You will notice that it relies on a clumsy method of TX timeout management where it keeps track of enqueued frames; it causes issues with some SocketCAN backends and also may cause a priority inversion under some circumstances. Thankfully, with your new API, it will be possible to resolve these issues.

Seeing as the driver should also be compatible with GNU/Linux, I think it should somehow detect if the extended API options you’ve implemented are supported and simply omit the relevant functionality if they are not. For example, if the TX timeout tracking is not supported, it should behave as if the TX timeout is infinite, etc.

While we are at it, we could really use the same driver for Libcanard. It’s much simpler than for Libuavcan because the library itself does not interact with the underlying media layer; see the existing example for v0.

@lorenz.meier said today that the work on the media layer adapter bridging SocketCAN with libuavcan/libcanard is about to be underway (if not already), so I would like to provide some hands-on guidance here. I invite @scottdixon to verify this and expand my recommendations as necessary. CC @TSC21 FYI.

Generally, I think the solid work @PetervdPerk has done covers most if not all of the specifics of real-time communication, so the media layer implementations for our libraries will amount to a few hundred lines of trivial glue logic. It makes sense to consult with the v0 platform-specific components, keeping in mind that in v1 the media layer has been extended to support CAN FD and in some sense simplified.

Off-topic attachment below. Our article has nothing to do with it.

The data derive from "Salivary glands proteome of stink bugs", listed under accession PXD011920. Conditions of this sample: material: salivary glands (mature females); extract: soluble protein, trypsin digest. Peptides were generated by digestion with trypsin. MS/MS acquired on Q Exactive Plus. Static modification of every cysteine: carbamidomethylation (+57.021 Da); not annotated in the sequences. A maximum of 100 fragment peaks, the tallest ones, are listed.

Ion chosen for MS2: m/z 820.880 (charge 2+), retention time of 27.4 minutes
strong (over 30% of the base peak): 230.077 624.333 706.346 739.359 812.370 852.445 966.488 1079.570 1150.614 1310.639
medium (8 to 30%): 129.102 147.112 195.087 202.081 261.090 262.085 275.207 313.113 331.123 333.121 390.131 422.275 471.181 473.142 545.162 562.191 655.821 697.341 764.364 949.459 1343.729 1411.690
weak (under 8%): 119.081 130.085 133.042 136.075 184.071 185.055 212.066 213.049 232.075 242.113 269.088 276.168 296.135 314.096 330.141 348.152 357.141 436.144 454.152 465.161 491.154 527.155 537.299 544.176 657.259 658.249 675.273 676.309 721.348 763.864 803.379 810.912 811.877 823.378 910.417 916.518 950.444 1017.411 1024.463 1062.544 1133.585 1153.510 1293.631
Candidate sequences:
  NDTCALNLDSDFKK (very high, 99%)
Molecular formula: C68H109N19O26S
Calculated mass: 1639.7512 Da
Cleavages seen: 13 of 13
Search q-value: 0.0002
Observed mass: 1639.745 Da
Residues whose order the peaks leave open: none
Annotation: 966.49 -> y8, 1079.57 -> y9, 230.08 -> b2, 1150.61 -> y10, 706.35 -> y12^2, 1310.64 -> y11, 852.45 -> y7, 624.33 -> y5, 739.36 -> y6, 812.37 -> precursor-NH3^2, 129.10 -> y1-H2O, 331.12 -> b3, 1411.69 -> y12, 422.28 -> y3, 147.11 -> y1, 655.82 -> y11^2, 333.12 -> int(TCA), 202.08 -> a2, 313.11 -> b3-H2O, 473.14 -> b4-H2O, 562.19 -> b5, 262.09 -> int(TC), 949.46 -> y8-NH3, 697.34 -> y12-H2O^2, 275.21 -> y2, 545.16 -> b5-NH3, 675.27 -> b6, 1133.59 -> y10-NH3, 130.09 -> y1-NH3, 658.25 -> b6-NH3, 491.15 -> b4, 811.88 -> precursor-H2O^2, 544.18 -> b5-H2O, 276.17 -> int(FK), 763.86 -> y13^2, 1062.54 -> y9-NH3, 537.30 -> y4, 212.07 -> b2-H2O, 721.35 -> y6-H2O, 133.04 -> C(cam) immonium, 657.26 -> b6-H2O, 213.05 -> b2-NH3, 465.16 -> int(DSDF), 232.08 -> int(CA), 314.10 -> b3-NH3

Libuavcan v1

Libuavcan has a layered architecture where it bridges the underlying transport network and the application:

|  Application  |
|   Libuavcan   |
        |  <---------- you are here
|  Media layer  |  <-- e.g., SocketCAN
|    Hardware   |

So there are two interfaces: the front-end and the back-end. The library is not yet implemented but the back-end interface is already defined under /libuavcan/include/libuavcan/media. The interface may end up being slightly altered after the support for other transports is built into the design, but such changes are not expected to have any major impact on existing implementations so it is safe to proceed.

The media layer adapter is just the implementation of the interfaces defined under libuavcan::media; @noxuz has done it for his baremetal S32K driver. An important difference compared to v0 is that the TX queue and transmission deadline tracking will now be managed by SocketCAN itself (in v0 it used to be managed by Libuavcan). This design choice has certain implications for Linux.

Seeing as the Linux version of SocketCAN does not support transmission deadline tracking, that option should be simply omitted when compiling for Linux. In v0 we run a sophisticated queue monitoring trying to enforce deadlines and prevent priority inversion, but in reality, neither of the objectives are attained fully and there are serious issues with certain types of CAN hardware (discussed on this forum and on GitHub/Libuavcan) so that logic should not be recreated. This feature can be re-enabled later if someone managed to upstream Peter’s real-time extensions into mainline Linux SocketCAN.

The adapter should be designed to support any flavor of SocketCAN on any POSIX-like system. Judging by Peter’s experiment with Libuavcan v0, I don’t expect such OS-agnosticism to be hard to ensure, but it does mean that we will have to let go of certain facilities to accommodate the requirements of real-time systems: heap, exception handling, etc. will have to go.